Isle youth wins
national honor for
joy of reading
The Radford High SchoolBy Pete Pichaske
junior is one of America's
top 10 youth volunteers
Phillips News Service
WASHINGTON -- Andrew Allshouse wanted only to spread his love of reading to less fortunate youngsters. To his surprise, his passion for books and for helping others has won the Honolulu teen-ager $6,000 and national recognition as a youth volunteer.
Allshouse, 16, this week was named one of America's top 10 youth volunteers in a competition sponsored by the Prudential Insurance Company and the National Association of Secondary School Principals.
The Radford High School junior, who moved to Honolulu seven months ago when his Navy father was transferred there, was honored for collecting and dispersing more than 1 million books in the past nine years.
Aaron Romero, an 8th-grader at Honolulu's Moanalua Middle School who dresses up as a clown and performs magic shows at hospitals and homeless shelters, also was honored as Hawaii's other top youth volunteer.
Both boys won $1,000 and a free trip to Washington for winning the state competition. Allshouse pocketed another $5,000 and an engraved gold medallion for taking top honors.
Both Andrew and his mother, Candace Allshouse, were stunned and delighted when they learned of the award this week.
"You could have knocked us over with a feather," said Candace Allshouse.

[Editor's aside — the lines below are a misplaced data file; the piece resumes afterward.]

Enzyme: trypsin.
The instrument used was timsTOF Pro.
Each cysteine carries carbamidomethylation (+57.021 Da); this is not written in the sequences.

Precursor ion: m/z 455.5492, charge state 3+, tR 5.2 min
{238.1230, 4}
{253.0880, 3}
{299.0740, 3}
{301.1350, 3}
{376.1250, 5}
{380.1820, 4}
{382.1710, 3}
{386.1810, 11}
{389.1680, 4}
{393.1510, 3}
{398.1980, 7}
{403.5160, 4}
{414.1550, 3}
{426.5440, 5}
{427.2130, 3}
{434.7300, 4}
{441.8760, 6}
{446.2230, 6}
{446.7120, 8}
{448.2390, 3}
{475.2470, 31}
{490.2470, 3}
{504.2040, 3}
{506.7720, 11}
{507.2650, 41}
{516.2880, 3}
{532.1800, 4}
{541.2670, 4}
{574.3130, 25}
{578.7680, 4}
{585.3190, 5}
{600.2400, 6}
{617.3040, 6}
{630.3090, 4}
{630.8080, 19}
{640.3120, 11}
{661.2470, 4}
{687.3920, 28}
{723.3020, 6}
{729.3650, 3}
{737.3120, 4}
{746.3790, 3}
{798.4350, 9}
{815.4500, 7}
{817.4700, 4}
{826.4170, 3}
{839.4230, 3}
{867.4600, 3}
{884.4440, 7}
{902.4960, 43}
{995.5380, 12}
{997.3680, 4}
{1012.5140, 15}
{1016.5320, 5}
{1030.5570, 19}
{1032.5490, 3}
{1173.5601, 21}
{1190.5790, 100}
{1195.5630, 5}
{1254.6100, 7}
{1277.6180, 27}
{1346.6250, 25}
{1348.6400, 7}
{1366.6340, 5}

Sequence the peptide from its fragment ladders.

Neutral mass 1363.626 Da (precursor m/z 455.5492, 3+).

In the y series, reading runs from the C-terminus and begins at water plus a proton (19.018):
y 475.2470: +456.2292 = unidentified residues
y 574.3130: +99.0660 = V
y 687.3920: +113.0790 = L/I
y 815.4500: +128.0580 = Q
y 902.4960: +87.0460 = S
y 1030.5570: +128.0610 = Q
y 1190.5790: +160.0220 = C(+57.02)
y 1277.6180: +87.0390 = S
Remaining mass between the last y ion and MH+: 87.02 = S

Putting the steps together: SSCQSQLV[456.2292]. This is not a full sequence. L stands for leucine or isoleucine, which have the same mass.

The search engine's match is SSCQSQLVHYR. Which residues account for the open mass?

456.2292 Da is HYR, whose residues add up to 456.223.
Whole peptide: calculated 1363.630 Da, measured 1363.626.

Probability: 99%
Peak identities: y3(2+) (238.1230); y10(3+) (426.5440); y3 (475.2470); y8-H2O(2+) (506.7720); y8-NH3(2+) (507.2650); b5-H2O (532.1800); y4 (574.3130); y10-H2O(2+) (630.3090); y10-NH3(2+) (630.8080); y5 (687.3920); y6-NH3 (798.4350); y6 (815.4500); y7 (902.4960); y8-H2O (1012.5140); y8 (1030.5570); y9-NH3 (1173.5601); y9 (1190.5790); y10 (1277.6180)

Andrew Allshouse became an avid reader after he punctured both eardrums as a child and was left with damaged hearing. When he was old enough to realize other children had nothing to read, he began collecting used books and funneling them to libraries and schools.
Over the years, Allshouse has started libraries in Scotland, Uganda (72 of them), California and New Mexico.
He is continuing his passion in Hawaii, where he is now collecting books for the Crawford Nursing Home on Oahu's north shore and a YMCA after-school program.
He also has collected and dispersed eyeglasses for the poor, started a youth group that does community service and worked for the Special Olympics.
"I truly believe that opening a book opens up so many doors," he said. "Despite my hearing loss, I'm in AP (advanced placement) classes, and it's because of reading."